The mediation process can be described as collaborative rather than combative. It enables both sides of the partnership to have an equal say in the divorce’s outcome and allows them to be fully involved in making decisions without arguing.

  • Mediation has the children’s best interests at heart

One of the most prominent benefits of mediation in divorce is that it puts any children you have first. Divorce can be challenging for children, so it is often in their best interest if Court proceedings can be avoided. Mediation creates a more peaceful route in the divorce process, which can put less pressure on your children by providing solutions that work for both parties.

  • Mediation helps assist with agreements

Since a trained family mediator is present in this process, you and your partner may be able to make agreements more easily. Mediators can stop you from wasting time on disagreements and difficult decisions and give each party the right amount of empathy. Professional mediators can give realistic options on what you can do with your property and, if you have children, provide workable parenting plan suggestions that you may not have otherwise considered. Agreeing on a parenting plan can make a huge difference in providing a smooth transition for your children in what is a disruptive time.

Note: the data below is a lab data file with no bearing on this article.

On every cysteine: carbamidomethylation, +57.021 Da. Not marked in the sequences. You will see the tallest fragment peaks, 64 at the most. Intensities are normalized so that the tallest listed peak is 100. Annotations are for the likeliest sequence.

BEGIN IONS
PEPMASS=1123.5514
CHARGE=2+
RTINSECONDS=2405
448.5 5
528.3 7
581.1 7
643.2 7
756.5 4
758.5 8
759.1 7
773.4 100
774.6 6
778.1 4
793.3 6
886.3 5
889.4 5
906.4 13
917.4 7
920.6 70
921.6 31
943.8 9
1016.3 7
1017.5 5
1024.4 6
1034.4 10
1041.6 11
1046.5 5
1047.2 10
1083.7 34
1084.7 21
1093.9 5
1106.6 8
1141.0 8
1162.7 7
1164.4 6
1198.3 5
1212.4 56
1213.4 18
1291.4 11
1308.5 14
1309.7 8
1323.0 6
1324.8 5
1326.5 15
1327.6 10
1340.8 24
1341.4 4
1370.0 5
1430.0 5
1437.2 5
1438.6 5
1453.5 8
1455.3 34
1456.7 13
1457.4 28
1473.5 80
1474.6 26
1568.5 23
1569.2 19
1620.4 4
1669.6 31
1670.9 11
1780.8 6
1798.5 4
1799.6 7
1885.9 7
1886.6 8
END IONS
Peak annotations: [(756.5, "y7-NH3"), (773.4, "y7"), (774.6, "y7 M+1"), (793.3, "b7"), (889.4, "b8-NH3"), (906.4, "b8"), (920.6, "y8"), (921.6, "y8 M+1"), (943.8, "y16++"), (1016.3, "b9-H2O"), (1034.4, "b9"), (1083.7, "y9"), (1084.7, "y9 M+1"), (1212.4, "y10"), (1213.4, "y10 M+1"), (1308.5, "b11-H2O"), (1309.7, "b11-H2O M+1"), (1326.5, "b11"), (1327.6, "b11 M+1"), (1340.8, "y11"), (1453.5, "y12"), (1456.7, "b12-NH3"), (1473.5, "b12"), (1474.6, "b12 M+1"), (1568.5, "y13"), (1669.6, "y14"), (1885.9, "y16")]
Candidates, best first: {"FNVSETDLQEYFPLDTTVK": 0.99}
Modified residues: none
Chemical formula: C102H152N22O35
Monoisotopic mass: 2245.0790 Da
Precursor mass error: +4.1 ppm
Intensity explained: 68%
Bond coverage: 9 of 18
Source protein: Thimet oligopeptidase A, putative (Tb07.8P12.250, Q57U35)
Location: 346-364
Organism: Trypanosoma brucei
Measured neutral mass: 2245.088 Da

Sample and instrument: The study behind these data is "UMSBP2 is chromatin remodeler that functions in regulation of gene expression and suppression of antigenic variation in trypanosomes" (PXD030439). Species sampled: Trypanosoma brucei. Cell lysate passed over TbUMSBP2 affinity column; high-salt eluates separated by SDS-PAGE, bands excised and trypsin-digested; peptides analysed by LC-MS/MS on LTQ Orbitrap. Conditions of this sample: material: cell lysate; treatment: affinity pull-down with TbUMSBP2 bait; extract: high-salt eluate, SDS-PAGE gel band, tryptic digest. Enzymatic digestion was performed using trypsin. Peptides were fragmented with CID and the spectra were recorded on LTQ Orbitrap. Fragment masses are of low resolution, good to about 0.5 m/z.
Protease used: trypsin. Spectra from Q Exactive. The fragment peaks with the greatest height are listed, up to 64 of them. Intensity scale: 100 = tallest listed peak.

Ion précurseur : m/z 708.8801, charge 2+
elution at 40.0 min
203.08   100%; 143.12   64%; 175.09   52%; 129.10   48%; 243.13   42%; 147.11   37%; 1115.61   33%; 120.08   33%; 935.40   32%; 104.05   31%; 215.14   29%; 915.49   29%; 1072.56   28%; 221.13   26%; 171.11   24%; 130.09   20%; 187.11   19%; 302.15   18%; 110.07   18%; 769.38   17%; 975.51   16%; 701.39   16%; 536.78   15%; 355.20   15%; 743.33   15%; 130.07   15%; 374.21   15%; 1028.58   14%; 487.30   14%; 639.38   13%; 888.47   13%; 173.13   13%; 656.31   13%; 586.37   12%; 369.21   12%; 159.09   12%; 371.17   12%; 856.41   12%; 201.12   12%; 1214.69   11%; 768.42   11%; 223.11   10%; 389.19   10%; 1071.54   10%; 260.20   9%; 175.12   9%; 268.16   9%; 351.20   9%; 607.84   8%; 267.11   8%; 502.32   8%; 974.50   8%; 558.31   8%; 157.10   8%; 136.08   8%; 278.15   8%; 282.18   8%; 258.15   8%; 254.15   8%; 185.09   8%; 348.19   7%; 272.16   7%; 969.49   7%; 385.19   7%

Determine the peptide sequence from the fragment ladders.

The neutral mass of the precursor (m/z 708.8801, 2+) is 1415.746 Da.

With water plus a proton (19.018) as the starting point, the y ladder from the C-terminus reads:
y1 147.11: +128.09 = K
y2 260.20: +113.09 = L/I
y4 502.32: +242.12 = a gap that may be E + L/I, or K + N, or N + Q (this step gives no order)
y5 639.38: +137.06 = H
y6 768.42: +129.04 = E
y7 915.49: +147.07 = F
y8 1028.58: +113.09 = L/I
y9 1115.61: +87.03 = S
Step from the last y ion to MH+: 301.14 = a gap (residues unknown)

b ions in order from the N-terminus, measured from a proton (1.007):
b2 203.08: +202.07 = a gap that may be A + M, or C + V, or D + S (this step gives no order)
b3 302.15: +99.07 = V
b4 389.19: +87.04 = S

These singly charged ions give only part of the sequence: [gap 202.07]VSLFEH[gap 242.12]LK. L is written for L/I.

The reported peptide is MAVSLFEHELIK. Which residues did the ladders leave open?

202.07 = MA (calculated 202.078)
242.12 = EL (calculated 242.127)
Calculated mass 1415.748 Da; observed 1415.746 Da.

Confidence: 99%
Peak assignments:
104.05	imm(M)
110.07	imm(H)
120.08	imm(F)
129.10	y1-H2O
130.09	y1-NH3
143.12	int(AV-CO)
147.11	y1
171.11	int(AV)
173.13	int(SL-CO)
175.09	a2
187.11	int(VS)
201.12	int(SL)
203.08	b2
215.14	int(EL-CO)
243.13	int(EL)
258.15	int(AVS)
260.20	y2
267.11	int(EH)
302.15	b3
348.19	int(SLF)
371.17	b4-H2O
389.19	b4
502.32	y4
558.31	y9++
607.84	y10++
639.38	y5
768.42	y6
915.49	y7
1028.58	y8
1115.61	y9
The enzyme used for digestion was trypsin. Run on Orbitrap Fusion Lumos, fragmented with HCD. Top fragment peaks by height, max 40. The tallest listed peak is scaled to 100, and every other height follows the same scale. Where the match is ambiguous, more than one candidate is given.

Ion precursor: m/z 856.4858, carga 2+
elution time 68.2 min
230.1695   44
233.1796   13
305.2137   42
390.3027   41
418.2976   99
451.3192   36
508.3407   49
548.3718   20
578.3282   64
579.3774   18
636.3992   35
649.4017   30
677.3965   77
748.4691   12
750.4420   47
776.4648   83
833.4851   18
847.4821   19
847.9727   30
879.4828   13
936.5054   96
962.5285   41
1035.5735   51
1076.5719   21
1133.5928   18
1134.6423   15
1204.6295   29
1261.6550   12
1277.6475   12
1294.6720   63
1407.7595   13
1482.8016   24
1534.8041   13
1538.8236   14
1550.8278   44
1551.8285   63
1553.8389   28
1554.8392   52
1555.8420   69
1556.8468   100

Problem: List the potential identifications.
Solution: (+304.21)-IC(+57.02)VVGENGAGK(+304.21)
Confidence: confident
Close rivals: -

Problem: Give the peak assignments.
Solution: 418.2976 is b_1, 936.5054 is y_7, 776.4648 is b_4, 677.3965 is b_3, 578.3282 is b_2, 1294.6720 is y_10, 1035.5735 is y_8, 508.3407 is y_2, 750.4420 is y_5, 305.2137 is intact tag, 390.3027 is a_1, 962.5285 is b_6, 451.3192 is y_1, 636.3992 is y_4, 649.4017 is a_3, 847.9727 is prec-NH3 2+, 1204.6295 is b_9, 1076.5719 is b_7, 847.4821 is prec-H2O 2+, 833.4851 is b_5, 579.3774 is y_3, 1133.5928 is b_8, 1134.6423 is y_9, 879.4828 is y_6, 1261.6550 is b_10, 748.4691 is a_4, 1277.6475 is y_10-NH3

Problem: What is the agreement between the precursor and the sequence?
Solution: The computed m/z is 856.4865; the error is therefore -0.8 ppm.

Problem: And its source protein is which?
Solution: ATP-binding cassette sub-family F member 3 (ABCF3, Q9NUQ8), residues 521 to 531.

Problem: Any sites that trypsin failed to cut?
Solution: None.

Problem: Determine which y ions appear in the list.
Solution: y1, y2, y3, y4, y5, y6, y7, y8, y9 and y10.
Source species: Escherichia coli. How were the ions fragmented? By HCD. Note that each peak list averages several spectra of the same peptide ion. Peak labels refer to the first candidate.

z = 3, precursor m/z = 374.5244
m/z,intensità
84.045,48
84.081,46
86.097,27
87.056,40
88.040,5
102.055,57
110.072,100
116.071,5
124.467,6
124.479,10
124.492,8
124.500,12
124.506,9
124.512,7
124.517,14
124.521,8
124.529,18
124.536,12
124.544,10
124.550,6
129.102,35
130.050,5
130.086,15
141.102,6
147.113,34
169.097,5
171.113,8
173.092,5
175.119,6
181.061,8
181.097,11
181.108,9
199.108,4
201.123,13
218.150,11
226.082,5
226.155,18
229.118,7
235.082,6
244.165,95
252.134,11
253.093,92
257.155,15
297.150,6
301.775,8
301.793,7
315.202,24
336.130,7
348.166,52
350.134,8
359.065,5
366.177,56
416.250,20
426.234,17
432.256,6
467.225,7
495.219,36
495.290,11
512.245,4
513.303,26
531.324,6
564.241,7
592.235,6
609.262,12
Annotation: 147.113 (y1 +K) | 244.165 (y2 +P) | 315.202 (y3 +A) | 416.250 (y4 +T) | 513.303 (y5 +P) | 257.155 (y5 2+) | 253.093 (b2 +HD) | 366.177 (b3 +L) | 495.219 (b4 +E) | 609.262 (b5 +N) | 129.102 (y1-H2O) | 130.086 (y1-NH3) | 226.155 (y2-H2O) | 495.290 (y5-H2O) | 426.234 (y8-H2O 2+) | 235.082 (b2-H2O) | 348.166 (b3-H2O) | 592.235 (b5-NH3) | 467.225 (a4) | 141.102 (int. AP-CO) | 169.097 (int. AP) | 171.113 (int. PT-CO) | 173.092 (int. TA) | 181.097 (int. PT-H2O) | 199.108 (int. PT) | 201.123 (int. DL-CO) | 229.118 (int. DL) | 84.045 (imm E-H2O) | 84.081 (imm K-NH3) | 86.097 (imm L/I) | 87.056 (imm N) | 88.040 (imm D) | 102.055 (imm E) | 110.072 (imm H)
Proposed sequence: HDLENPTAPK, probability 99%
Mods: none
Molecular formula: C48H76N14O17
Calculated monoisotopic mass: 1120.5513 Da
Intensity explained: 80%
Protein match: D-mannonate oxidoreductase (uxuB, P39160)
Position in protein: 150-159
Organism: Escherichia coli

What materials do you need to gather before beginning mediation in divorce?

You need to gather a selection of materials before you can proceed with the divorce mediation process. For property and financial agreements, you are required to complete a financial disclosure form. For this, you need to fill in information such as:

  • Any debts you have
  • Your income
  • Living cost spends
  • How much you have in your bank accounts
  • Any properties you have

The first mediation session will require you to take bank statements and bills. You and your ex-partner must be transparent when discussing your financial situation to ensure your agreements are valid. Being dishonest could lead to your ex-partner taking you to Court.